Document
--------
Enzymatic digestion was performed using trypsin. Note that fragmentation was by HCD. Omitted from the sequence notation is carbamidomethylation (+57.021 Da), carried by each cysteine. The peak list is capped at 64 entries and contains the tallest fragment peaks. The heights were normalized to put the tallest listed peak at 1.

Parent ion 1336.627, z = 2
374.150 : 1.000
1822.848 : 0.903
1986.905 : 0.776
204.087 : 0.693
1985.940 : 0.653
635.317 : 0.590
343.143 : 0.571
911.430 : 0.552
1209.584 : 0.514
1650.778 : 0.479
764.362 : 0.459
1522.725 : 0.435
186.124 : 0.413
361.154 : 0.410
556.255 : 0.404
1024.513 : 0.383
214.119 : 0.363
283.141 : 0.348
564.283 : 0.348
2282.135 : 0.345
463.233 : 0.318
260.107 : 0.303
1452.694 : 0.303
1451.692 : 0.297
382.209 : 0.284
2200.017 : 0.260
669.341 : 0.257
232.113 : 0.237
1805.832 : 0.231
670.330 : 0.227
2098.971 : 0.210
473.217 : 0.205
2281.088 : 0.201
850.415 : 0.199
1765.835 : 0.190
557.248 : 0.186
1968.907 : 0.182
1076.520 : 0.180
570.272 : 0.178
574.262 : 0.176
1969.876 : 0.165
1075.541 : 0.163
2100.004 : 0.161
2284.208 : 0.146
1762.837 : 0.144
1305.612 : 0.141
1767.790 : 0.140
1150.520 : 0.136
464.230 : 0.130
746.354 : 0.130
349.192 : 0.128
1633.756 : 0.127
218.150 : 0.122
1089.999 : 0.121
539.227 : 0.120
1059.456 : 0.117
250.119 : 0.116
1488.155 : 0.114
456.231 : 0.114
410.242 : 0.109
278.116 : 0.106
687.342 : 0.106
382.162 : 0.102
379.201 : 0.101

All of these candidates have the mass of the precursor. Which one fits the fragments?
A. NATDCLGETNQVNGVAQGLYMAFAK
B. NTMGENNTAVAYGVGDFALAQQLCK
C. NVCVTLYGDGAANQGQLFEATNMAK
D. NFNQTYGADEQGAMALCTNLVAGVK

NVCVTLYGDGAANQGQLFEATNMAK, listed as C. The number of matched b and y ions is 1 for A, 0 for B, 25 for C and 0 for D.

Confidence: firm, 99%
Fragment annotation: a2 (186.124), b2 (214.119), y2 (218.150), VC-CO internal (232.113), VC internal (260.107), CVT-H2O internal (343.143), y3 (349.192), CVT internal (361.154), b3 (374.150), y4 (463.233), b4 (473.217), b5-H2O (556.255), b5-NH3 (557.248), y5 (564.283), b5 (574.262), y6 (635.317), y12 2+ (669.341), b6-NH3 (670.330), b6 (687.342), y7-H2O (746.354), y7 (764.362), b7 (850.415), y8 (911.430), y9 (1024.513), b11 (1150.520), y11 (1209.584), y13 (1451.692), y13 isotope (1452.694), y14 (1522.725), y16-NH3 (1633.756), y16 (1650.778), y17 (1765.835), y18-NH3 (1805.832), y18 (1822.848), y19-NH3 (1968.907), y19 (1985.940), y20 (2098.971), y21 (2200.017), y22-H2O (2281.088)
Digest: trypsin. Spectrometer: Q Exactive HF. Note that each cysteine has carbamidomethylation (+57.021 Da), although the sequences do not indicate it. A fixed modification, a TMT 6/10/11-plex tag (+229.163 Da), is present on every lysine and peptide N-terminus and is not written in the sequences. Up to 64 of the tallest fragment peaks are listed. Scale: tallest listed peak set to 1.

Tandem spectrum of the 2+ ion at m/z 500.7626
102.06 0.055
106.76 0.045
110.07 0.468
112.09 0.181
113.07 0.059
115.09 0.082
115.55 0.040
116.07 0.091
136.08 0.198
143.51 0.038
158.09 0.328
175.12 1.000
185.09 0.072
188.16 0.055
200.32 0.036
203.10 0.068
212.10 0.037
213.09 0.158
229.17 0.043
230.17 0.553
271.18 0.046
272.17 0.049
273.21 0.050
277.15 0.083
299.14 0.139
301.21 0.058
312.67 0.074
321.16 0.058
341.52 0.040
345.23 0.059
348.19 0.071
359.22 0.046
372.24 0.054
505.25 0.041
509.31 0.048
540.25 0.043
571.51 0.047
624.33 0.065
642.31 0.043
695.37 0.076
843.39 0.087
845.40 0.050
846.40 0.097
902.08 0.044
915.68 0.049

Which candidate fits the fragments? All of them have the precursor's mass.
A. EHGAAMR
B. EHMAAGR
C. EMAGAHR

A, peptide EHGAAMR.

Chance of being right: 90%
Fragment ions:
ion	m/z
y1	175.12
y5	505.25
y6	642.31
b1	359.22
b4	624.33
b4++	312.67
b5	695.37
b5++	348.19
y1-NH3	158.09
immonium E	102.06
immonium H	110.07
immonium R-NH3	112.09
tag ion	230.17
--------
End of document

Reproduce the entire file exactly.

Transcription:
Enzymatic digestion was performed using trypsin. Note that fragmentation was by HCD. Omitted from the sequence notation is carbamidomethylation (+57.021 Da), carried by each cysteine. The peak list is capped at 64 entries and contains the tallest fragment peaks. The heights were normalized to put the tallest listed peak at 1.

Parent ion 1336.627, z = 2
374.150 : 1.000
1822.848 : 0.903
1986.905 : 0.776
204.087 : 0.693
1985.940 : 0.653
635.317 : 0.590
343.143 : 0.571
911.430 : 0.552
1209.584 : 0.514
1650.778 : 0.479
764.362 : 0.459
1522.725 : 0.435
186.124 : 0.413
361.154 : 0.410
556.255 : 0.404
1024.513 : 0.383
214.119 : 0.363
283.141 : 0.348
564.283 : 0.348
2282.135 : 0.345
463.233 : 0.318
260.107 : 0.303
1452.694 : 0.303
1451.692 : 0.297
382.209 : 0.284
2200.017 : 0.260
669.341 : 0.257
232.113 : 0.237
1805.832 : 0.231
670.330 : 0.227
2098.971 : 0.210
473.217 : 0.205
2281.088 : 0.201
850.415 : 0.199
1765.835 : 0.190
557.248 : 0.186
1968.907 : 0.182
1076.520 : 0.180
570.272 : 0.178
574.262 : 0.176
1969.876 : 0.165
1075.541 : 0.163
2100.004 : 0.161
2284.208 : 0.146
1762.837 : 0.144
1305.612 : 0.141
1767.790 : 0.140
1150.520 : 0.136
464.230 : 0.130
746.354 : 0.130
349.192 : 0.128
1633.756 : 0.127
218.150 : 0.122
1089.999 : 0.121
539.227 : 0.120
1059.456 : 0.117
250.119 : 0.116
1488.155 : 0.114
456.231 : 0.114
410.242 : 0.109
278.116 : 0.106
687.342 : 0.106
382.162 : 0.102
379.201 : 0.101

All of these candidates have the mass of the precursor. Which one fits the fragments?
A. NATDCLGETNQVNGVAQGLYMAFAK
B. NTMGENNTAVAYGVGDFALAQQLCK
C. NVCVTLYGDGAANQGQLFEATNMAK
D. NFNQTYGADEQGAMALCTNLVAGVK

NVCVTLYGDGAANQGQLFEATNMAK, listed as C. The number of matched b and y ions is 1 for A, 0 for B, 25 for C and 0 for D.

Confidence: firm, 99%
Fragment annotation: a2 (186.124), b2 (214.119), y2 (218.150), VC-CO internal (232.113), VC internal (260.107), CVT-H2O internal (343.143), y3 (349.192), CVT internal (361.154), b3 (374.150), y4 (463.233), b4 (473.217), b5-H2O (556.255), b5-NH3 (557.248), y5 (564.283), b5 (574.262), y6 (635.317), y12 2+ (669.341), b6-NH3 (670.330), b6 (687.342), y7-H2O (746.354), y7 (764.362), b7 (850.415), y8 (911.430), y9 (1024.513), b11 (1150.520), y11 (1209.584), y13 (1451.692), y13 isotope (1452.694), y14 (1522.725), y16-NH3 (1633.756), y16 (1650.778), y17 (1765.835), y18-NH3 (1805.832), y18 (1822.848), y19-NH3 (1968.907), y19 (1985.940), y20 (2098.971), y21 (2200.017), y22-H2O (2281.088)
Digest: trypsin. Spectrometer: Q Exactive HF. Note that each cysteine has carbamidomethylation (+57.021 Da), although the sequences do not indicate it. A fixed modification, a TMT 6/10/11-plex tag (+229.163 Da), is present on every lysine and peptide N-terminus and is not written in the sequences. Up to 64 of the tallest fragment peaks are listed. Scale: tallest listed peak set to 1.

Tandem spectrum of the 2+ ion at m/z 500.7626
102.06 0.055
106.76 0.045
110.07 0.468
112.09 0.181
113.07 0.059
115.09 0.082
115.55 0.040
116.07 0.091
136.08 0.198
143.51 0.038
158.09 0.328
175.12 1.000
185.09 0.072
188.16 0.055
200.32 0.036
203.10 0.068
212.10 0.037
213.09 0.158
229.17 0.043
230.17 0.553
271.18 0.046
272.17 0.049
273.21 0.050
277.15 0.083
299.14 0.139
301.21 0.058
312.67 0.074
321.16 0.058
341.52 0.040
345.23 0.059
348.19 0.071
359.22 0.046
372.24 0.054
505.25 0.041
509.31 0.048
540.25 0.043
571.51 0.047
624.33 0.065
642.31 0.043
695.37 0.076
843.39 0.087
845.40 0.050
846.40 0.097
902.08 0.044
915.68 0.049

Which candidate fits the fragments? All of them have the precursor's mass.
A. EHGAAMR
B. EHMAAGR
C. EMAGAHR

A, peptide EHGAAMR.

Chance of being right: 90%
Fragment ions:
ion	m/z
y1	175.12
y5	505.25
y6	642.31
b1	359.22
b4	624.33
b4++	312.67
b5	695.37
b5++	348.19
y1-NH3	158.09
immonium E	102.06
immonium H	110.07
immonium R-NH3	112.09
tag ion	230.17